Stupid fucking dogdamn nifty city building sim game subsystems.
I like maps and city building. I can't draw for shit, but I love doing stuff like plotting out coastlines and drawing little symbols for mountains and my goofy little trees. Making maps is one of the things I love about GMing. I also love simulation games. I love managing trade and resource needs and production. I have put many days of time into playing Anno 2070 just building things and managing resources without once building a military structure or fleet of ships. I can't count how many hours I have spent looking at city construction optimization guides for Anno 2070. Finding ways to tweak roads and house placement and link up warehouses in an optimal way with production facilities and the resource gather facilities they need. It is kind of a sickness.
At one time I considered mapping out every alley of New Haven and Je'Clre. Luckily the players never did anything with Je'Clre, so it has kind of remained a shithole with about a dozen buildings. At one time I wanted to map out every square of Orcunraytrel that the players explored, but it was never feasible. I dunno, I have this weird fascination with having physical representations of the game world. I want my players to see what I see, I want them immersed. I want them to experience it the way I do. It's why I do things like have Jeremy make flags and why I want graphics in the campaign book and used to use minis with our battle mats when we gamed in person. This fascination was why I grabbed a fancy program like Campaign Cartographer, and while I think it is a fantastic program, I have trouble using it. I can get maps built, but it is never easy or intuitive and often leaves me frustrated. This is certainly in part due to user incompetence. The tools are robust and well designed, I just never seem to be able to get what I want out of them when making maps on a large scale. I have periodically used them to make scenario maps and hideouts and that sort of thing, but I tried making The Known World so I could throw a nice clean rendition of it into the campaign book, but I couldn't make it precisely the way I wanted to. I think part of the problem is that I don't understand layers or really how to manipulate the tools properly to make them work. I dunno, I just could not take my hand drawn map and make it look like I thought it should with Campaign Cartographer. I suppose I should really put more effort into the idea. I've established that I can't get what I want because I don't know what I am doing, so I should just try harder I guess. I dunno. Maybe someday I'll get all ambitious again and do so.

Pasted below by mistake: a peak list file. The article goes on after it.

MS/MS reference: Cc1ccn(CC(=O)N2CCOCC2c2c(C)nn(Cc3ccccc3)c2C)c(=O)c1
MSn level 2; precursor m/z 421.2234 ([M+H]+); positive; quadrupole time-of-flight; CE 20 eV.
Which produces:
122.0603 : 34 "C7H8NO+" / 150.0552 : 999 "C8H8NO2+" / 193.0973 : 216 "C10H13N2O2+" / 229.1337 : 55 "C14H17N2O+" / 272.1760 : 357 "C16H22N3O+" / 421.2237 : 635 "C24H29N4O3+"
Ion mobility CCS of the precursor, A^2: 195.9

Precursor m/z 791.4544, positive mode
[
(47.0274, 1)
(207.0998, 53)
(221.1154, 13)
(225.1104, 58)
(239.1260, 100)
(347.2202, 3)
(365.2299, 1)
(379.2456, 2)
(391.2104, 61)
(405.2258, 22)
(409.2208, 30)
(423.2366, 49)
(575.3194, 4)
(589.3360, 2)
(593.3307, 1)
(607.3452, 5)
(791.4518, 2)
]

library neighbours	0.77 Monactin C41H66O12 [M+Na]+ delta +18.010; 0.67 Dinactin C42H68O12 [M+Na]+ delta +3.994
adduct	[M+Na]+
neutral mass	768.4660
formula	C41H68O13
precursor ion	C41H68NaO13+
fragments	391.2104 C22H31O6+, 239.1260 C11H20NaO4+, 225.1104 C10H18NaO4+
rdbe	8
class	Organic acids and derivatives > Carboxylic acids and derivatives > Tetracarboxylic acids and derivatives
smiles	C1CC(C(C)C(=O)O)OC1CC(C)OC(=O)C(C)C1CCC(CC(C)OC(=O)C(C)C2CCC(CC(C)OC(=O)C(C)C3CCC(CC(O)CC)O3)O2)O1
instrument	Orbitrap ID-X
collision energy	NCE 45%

Back to the topic at hand.